SAN DIEGO (CBS 8) - Penguins are iconic birds of the South Pole, yet researchers are concerned about their populations. Scientists from Hubbs SeaWorld Research Institute are learning more about the species with the help of drone-like technology.
Hundreds of thousands of birds in a harmonious buzz are doing what you and I do on a daily basis -- talk. It's the communication between penguins and chicks that Dr. Brent Stewart is investigating.
"We had an expedition to the Antarctic but we started in South America. From there I joined a boat, a tour boat went to the Falkland Islands to southern Georgia then to the Antarctic Peninsula, and then came back to South America, and that took about three weeks of sea time," he said.
Among thousands of birds, how does a penguin know which chick is his or hers? Is it smell, sight and sound? And which species dominates this icy kingdom? Stewart is answering these questions, conducting surveys with new technology from a bird's eye point of view.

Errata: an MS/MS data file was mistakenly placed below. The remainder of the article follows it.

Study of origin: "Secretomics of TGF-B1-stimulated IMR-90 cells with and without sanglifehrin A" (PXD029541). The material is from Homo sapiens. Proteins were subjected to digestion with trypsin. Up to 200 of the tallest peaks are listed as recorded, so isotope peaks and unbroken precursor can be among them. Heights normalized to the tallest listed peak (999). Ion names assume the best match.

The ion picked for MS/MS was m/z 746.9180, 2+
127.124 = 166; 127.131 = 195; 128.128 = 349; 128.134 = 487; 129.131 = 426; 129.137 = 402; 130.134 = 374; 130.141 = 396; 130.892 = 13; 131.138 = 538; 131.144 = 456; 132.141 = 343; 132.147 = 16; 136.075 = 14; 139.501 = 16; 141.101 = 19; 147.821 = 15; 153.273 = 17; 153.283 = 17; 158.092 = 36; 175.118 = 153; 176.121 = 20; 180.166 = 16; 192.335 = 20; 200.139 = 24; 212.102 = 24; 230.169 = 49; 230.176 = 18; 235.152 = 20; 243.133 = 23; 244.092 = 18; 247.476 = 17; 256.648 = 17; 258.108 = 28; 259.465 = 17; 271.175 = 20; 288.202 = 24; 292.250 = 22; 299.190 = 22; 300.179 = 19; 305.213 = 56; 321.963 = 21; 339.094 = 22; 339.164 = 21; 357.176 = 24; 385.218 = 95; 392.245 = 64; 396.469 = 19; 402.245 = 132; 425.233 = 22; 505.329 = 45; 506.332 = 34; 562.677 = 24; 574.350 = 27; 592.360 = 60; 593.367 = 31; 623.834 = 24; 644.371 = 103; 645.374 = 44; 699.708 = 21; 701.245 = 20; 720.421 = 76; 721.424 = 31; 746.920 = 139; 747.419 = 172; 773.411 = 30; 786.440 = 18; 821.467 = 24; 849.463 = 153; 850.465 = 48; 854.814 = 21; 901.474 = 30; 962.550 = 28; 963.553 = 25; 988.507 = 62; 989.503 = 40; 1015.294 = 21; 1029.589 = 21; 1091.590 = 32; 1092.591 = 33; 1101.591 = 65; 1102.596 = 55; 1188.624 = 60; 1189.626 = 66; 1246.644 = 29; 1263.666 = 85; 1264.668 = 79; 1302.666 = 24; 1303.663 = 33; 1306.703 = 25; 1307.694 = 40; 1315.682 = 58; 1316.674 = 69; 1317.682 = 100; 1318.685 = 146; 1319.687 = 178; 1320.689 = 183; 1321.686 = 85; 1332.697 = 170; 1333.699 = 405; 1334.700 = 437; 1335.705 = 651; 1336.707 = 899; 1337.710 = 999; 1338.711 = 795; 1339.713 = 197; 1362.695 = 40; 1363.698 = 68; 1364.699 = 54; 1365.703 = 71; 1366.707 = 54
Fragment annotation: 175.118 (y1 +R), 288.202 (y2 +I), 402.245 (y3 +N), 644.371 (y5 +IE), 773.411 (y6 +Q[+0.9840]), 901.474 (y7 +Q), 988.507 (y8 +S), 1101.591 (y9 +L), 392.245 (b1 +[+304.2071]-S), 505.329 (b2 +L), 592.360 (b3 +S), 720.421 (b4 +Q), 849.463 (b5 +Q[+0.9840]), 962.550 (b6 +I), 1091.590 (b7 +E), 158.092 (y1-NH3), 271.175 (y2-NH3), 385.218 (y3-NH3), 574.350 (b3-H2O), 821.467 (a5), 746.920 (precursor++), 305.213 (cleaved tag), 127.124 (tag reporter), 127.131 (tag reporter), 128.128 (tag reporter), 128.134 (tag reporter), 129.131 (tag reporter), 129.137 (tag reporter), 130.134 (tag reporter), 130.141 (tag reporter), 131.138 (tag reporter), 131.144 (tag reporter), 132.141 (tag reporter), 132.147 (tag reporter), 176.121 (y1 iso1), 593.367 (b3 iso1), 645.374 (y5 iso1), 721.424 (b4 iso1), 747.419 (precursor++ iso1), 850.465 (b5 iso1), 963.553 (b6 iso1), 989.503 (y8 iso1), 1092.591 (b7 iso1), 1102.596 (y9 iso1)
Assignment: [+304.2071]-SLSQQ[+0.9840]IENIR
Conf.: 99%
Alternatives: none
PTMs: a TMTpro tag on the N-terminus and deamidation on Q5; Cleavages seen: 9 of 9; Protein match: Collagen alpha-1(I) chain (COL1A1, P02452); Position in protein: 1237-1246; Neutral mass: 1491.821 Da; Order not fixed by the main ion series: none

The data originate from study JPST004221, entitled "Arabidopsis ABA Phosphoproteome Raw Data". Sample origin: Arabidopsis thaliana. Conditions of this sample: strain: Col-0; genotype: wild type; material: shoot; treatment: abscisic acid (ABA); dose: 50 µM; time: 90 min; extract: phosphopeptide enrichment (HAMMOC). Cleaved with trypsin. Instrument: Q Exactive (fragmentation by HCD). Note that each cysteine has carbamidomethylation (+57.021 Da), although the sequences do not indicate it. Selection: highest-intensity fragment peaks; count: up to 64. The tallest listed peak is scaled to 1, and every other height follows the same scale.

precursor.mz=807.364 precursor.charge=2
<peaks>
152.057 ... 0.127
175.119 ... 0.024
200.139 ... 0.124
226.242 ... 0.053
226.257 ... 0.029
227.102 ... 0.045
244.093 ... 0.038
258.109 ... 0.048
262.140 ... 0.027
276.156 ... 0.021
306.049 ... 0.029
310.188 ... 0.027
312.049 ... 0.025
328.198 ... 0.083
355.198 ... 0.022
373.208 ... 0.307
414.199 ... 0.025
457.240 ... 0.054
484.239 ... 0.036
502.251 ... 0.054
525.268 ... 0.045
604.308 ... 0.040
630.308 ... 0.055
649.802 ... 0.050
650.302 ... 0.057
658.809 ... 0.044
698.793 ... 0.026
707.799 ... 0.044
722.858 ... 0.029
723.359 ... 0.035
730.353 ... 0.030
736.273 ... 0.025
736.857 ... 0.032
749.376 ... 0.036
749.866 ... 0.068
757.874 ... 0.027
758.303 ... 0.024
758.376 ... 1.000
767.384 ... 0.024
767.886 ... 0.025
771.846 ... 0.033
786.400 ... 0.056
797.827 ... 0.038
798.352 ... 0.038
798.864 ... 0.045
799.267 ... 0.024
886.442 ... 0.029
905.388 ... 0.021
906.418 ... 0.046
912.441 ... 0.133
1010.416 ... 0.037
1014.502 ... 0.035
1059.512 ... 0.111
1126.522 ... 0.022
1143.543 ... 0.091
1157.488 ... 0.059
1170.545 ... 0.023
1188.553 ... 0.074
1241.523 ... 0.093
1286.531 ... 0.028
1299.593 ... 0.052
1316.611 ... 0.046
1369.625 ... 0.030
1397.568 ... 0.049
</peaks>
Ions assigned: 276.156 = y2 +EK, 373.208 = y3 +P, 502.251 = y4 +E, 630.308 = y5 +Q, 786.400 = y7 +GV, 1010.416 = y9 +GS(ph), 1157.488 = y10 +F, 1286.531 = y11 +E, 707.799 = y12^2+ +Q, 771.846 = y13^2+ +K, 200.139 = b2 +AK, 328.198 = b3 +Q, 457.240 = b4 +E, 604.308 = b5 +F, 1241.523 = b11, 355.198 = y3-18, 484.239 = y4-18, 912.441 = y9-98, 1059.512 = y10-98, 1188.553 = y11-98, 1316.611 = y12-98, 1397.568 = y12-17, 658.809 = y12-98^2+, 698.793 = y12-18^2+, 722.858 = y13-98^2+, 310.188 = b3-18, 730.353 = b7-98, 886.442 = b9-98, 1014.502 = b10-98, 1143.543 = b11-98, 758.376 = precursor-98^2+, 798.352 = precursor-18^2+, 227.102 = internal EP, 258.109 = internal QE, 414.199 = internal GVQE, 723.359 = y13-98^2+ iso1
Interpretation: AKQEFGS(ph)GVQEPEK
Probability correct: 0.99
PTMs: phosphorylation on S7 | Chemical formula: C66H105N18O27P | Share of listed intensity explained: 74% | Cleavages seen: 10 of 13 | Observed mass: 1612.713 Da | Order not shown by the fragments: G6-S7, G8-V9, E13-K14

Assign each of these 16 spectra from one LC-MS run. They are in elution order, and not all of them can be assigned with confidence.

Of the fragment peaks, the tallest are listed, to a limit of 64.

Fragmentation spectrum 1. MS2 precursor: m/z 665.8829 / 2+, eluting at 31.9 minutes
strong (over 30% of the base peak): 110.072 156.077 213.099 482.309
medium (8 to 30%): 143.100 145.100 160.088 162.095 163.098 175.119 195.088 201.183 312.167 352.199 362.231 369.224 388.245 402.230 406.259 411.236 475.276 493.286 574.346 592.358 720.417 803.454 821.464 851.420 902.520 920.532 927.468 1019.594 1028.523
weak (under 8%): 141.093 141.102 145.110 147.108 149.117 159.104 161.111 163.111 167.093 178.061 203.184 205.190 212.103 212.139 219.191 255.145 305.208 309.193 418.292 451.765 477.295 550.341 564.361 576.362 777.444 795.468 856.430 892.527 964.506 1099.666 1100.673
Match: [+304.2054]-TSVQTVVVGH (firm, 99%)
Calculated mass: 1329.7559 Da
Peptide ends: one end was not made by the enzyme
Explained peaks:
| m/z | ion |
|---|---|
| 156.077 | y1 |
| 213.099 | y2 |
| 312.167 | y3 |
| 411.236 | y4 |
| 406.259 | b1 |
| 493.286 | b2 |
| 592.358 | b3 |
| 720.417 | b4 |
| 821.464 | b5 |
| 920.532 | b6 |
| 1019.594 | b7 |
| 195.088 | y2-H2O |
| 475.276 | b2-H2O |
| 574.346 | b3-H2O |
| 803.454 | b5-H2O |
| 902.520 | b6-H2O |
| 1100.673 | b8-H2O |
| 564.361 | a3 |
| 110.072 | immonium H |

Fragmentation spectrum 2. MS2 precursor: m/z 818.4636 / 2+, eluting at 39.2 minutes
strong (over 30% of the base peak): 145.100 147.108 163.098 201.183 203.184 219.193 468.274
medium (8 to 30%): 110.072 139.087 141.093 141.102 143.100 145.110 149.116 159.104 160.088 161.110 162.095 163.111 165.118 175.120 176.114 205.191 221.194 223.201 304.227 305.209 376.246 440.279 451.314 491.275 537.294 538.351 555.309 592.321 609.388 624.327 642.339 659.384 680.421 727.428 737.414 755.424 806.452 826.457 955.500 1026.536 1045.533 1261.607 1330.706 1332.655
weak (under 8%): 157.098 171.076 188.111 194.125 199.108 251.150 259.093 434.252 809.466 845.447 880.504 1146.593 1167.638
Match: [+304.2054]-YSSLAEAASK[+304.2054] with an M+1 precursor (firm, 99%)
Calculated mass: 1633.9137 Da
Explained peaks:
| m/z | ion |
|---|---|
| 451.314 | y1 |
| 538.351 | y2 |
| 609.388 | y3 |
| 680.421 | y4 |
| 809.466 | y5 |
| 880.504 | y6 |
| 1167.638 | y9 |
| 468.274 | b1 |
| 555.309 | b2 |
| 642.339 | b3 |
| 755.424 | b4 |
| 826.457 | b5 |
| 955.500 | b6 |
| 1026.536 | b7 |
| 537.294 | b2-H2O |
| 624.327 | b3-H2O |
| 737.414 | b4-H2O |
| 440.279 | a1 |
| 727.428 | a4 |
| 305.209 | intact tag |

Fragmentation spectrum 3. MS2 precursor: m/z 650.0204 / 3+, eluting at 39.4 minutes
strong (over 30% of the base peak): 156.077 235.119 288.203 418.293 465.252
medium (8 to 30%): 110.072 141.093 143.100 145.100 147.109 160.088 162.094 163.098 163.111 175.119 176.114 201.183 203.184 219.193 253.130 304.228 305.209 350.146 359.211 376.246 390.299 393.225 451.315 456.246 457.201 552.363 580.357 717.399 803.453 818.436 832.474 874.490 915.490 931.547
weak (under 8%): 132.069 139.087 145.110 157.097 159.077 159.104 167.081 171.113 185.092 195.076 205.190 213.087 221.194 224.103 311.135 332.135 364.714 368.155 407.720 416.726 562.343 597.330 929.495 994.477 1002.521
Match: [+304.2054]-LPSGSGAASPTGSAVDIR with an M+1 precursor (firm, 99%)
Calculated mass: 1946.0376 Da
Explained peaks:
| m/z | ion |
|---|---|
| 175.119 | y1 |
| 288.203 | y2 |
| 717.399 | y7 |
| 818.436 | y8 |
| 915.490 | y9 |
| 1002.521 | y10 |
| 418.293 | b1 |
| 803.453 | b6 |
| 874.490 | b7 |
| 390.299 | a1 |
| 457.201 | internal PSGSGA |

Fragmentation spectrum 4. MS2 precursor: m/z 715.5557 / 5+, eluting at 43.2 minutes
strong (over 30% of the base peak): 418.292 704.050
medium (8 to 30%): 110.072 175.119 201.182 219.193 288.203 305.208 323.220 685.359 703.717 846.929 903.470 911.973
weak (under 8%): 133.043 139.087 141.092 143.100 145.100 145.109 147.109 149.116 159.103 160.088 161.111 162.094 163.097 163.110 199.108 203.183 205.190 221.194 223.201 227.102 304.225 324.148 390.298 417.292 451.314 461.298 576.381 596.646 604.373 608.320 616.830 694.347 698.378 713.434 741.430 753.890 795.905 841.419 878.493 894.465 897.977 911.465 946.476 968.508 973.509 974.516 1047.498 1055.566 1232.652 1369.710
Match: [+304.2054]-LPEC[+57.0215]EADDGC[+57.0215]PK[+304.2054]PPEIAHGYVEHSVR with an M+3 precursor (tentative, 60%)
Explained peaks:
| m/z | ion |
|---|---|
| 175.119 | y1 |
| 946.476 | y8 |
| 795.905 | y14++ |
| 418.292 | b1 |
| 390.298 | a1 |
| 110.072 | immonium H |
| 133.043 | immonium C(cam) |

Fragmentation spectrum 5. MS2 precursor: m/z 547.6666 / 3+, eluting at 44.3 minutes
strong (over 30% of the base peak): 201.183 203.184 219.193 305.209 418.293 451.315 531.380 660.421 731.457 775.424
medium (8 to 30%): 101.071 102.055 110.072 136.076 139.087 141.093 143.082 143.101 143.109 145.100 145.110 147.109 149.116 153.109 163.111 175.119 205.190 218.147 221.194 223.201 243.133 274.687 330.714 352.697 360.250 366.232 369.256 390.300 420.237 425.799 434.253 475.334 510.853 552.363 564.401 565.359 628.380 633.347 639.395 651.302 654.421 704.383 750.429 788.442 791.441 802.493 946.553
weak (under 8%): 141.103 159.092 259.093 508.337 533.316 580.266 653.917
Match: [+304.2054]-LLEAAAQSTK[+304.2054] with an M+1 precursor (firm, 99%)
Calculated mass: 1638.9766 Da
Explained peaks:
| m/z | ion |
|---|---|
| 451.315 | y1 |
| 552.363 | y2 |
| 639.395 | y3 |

"The population surveys… if you had a couple dozen elephant seals or penguins it would be easy to do but these colonies are massive and you could get up to 300,000, 400,000 penguins in a colony," Stewart said. "So we can't really do that in a couple of hours even. And the goal there was to use some small multi-rotor, remote control multi-rotor aircraft to get up in the air and to get a real perspective and also to collect high-def video.
"What I really like about it is it can be a stable platform rather than flying over very quickly, we can hover we can quickly move it in one direction, spin it around to get different perspectives."
For the first time, Stewart was able to use the UAV in a truly wild environment to capture these penguin colonies from a perspective no one has seen until now.
"We're counting the birds from the photos, hi-res photos. We can zoom in on them and count each bird, but it's going to take another month, two months to count," he said.